Safety is important for everyone, but individuals with Alzheimer’s disease or Dementia and their caregivers need to take particular precautions when it comes to creating a safe environment.
Taking measures to ensure safety at all times can help prevent injuries, and it can help people with Alzheimer’s feel relaxed and less overwhelmed. Evaluate your surroundings for any particular dangers and change them to meet individual needs.
As the disease progresses, the person’s abilities will change, but it’s not difficult to adapt the home to support these changes with some flexibility and problem solving.
Here are some tips to keep your loved one with Alzheimer’s disease safe at home:
Evaluate your environment
A person with Alzheimer’s or Dementia may be at risk in certain areas of the home or outdoors. Pay special attention to garages, work rooms, basements and outside areas. Even the most basic appliance or household object can become dangerous if used in the wrong way.
Beware of dangerous objects and substances
Basic appliances could become dangerous to use for an Alzheimer’s patient. Be sure to take precautions that will ensure these items do not become safety hazards.
• Use appliances that have an auto shut-off feature. Keep them away from water sources (kitchen and bathroom sinks).
• Install hidden gas valve or circuit breaker on the stove so a person with Alzheimer’s cannot turn it on. Or, consider removing the knobs from the burners.
• Store grills, lawn mowers, power tools, knives, firearms, and cleaning products in a secure place.
• Discard toxic plants and decorative fruits that may be mistaken for real food.
• Remove vitamins, prescription drugs, sugar substitutes and seasonings from the kitchen table and counters. Medications should be kept in a locked area at all times.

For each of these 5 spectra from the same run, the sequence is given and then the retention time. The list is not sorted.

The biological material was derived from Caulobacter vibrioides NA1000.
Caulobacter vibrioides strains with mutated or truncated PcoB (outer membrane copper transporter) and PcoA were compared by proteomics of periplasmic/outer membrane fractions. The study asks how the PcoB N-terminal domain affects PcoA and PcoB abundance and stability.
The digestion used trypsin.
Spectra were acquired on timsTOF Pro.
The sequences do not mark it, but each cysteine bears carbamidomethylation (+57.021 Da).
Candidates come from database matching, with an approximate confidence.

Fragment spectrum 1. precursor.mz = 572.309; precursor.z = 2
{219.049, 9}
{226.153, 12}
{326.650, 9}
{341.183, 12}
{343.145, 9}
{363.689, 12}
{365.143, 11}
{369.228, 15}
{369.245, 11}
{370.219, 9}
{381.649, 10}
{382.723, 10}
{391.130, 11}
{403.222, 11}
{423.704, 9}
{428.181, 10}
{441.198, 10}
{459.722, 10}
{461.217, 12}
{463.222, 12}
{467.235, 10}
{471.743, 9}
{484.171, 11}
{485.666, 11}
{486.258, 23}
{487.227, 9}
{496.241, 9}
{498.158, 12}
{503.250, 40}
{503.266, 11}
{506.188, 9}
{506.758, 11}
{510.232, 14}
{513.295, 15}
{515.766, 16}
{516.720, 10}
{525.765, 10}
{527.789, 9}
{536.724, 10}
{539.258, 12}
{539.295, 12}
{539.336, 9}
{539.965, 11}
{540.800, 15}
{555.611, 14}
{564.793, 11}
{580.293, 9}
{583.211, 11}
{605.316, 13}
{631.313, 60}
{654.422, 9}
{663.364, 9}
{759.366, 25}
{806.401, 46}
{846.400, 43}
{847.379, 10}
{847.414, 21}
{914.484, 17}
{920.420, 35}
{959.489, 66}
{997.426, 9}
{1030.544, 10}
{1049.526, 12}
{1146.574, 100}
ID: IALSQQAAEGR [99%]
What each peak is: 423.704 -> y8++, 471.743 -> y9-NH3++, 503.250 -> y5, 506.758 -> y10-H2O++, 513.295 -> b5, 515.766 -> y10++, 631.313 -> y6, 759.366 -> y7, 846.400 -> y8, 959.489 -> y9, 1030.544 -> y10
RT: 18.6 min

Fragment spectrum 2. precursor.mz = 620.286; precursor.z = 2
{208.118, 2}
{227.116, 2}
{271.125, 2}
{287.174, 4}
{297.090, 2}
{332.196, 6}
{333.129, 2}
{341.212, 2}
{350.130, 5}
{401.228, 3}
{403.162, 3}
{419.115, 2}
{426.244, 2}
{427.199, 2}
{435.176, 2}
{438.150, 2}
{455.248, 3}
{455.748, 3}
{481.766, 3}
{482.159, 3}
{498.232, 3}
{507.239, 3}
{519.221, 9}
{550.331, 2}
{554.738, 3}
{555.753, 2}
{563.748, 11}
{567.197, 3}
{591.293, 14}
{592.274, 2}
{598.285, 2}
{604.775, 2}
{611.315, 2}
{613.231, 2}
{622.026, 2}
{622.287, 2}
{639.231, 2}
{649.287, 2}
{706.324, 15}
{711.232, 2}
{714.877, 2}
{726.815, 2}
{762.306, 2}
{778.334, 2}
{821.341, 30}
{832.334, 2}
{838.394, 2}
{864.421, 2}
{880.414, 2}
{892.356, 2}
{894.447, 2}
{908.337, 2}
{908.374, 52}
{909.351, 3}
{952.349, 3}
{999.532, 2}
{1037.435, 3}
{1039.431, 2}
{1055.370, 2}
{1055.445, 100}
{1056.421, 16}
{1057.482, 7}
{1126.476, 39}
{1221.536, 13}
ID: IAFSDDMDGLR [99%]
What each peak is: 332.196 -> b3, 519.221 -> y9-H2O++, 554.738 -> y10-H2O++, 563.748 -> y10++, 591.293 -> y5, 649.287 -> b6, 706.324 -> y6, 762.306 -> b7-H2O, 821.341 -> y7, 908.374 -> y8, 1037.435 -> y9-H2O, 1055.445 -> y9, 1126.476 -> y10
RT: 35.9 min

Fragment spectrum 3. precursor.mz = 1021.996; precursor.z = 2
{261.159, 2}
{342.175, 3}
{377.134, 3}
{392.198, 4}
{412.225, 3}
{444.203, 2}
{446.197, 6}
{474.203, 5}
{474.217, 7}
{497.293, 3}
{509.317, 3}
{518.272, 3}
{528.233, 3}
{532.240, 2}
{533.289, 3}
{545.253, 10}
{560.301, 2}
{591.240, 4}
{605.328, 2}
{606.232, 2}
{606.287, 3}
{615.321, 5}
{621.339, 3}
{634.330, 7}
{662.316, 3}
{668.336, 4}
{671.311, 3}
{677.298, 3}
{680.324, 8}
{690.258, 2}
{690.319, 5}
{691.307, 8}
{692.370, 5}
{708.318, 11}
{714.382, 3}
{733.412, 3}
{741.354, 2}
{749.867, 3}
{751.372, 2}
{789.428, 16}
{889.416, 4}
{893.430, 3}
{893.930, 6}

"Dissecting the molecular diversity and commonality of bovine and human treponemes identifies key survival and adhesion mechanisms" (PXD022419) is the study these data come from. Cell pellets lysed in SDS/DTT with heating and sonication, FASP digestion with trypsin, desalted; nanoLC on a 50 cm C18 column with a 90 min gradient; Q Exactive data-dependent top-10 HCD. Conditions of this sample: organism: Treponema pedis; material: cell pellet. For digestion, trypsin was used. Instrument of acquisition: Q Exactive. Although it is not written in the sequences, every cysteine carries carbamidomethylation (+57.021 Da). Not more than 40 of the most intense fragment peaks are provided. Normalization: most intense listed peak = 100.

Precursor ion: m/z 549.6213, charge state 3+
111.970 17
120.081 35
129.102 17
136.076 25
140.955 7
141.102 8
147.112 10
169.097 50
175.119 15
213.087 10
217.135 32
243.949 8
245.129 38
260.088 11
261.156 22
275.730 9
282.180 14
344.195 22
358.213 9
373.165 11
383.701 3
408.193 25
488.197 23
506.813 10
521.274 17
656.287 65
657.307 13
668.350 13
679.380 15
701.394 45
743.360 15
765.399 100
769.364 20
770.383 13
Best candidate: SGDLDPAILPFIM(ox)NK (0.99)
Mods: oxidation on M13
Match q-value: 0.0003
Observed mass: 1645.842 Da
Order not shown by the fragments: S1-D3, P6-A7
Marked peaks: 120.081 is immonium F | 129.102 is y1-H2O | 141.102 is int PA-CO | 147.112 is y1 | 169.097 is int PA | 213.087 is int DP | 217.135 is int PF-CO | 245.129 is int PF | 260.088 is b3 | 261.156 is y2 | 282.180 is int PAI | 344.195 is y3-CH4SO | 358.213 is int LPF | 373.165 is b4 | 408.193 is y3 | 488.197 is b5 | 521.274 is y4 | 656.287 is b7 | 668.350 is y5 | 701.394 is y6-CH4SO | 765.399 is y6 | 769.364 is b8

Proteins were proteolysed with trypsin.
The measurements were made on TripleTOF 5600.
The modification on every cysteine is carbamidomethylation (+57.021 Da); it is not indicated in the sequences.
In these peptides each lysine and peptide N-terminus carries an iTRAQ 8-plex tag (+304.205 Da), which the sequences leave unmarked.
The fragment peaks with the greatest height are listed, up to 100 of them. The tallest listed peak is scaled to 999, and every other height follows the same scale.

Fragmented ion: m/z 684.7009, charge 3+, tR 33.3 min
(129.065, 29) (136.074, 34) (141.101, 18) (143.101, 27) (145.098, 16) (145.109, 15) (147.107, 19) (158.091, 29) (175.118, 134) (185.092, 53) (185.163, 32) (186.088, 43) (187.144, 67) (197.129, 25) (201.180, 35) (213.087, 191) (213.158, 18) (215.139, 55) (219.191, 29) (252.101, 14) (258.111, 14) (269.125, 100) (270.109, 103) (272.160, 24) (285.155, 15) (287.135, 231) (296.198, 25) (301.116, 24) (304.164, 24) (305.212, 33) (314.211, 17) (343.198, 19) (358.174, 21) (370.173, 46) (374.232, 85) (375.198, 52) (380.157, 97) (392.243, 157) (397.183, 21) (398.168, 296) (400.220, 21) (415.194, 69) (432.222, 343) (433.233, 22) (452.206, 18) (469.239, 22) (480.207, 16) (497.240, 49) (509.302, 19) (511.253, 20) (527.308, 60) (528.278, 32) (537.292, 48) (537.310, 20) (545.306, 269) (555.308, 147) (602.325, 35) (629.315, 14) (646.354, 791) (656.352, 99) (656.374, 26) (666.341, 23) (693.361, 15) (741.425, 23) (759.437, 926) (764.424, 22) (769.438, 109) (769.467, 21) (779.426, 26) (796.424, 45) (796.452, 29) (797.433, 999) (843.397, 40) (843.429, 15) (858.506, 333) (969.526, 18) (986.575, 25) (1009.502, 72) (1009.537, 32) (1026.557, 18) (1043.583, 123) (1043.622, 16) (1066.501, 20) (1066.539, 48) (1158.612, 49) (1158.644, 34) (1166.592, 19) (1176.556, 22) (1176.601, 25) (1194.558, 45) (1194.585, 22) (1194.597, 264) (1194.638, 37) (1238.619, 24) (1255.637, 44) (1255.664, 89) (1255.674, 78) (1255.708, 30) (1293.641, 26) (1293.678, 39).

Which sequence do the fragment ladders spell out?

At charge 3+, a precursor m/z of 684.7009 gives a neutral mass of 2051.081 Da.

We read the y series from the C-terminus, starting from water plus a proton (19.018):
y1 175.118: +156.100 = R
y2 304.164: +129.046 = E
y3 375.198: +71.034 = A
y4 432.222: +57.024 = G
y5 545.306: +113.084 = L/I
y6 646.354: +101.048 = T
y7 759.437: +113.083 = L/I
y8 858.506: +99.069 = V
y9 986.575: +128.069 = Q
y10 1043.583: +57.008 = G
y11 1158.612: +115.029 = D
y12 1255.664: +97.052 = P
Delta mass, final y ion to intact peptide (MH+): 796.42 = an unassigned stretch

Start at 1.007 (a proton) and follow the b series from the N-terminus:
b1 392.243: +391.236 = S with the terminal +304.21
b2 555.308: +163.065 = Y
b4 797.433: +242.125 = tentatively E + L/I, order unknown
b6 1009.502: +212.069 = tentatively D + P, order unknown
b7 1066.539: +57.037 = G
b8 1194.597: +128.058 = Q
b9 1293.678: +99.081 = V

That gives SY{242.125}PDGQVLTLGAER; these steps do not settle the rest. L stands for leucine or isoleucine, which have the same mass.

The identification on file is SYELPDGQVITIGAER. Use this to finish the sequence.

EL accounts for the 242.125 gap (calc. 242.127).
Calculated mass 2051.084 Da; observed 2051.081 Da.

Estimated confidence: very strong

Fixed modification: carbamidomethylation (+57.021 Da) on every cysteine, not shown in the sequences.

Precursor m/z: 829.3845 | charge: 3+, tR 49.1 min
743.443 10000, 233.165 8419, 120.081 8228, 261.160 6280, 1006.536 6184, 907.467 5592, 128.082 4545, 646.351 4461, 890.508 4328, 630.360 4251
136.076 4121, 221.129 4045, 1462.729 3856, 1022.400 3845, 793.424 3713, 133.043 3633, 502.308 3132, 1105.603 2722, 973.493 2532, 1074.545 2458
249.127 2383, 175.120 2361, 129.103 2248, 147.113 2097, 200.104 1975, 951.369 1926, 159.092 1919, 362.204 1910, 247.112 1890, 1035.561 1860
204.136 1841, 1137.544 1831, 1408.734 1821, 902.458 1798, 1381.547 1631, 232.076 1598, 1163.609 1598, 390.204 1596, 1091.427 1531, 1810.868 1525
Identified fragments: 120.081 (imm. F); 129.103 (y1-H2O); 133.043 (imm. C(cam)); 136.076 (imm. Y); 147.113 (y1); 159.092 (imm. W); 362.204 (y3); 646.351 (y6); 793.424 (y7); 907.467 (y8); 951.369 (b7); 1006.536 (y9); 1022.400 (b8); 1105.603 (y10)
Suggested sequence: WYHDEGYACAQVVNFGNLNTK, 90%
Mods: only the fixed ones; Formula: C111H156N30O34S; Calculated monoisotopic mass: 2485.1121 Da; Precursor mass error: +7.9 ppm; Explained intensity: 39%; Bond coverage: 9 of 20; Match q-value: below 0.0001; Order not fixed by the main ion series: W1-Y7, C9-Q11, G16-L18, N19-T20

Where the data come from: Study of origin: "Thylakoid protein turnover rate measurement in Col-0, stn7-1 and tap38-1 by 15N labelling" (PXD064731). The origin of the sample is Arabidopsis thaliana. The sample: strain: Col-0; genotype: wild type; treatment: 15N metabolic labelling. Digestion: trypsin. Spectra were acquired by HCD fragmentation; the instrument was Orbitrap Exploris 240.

• Supervise the use of tobacco and alcohol. Both may have harmful side effects and may interact dangerously with some medications.
Avoid injury during daily activities
Most accidents in the home occur during daily activities such as eating, bathing, and using the restroom. Take special precautions at these times.
• Watch the temperature of water and food- it may be difficult to tell the difference between hot and cold.
• Install walk-in showers and grab bars in the shower, tub, and at the edge of the vanity to allow for independent, safe movement.
• Add textured stickers to slippery surfaces. Apply adhesives to keep throw rugs and carpeting in place, or remove rugs completely.
Adapt to vision limitation
Alzheimer’s disease sometimes makes it difficult for a person to tell between colors and understand what he or she sees because of changes in vision.
• Changes in levels of light can be disorienting. Create an even level of lighting by adding extra lights in entries, outside landings, areas between rooms, stairways, and bathrooms.
• Use night lights in hallways, bedrooms, and bathrooms.
If you have a firearm in the house there are special precautions you will need to take:
• Keep firearms in a locked cabinet, firearm vault, safe or storage case.
• Lock ammunition in a place separate from firearms.
• Exercise full control and supervision over firearms at all times.
• Operating a firearm demands consistent sound judgment and alert senses. Ask for help from local law enforcement if you are unfamiliar with firearm safety or if you choose to discard the weapon.
• Firearms should be unloaded when not in use.
• Remove the firearm from the living space.
To speak with us ElderCare at Home
Feel free to call us at (888) 285-0093. Thanks for joining us for today’s Tuesday Tips for Caregivers and we’ll see you again next week!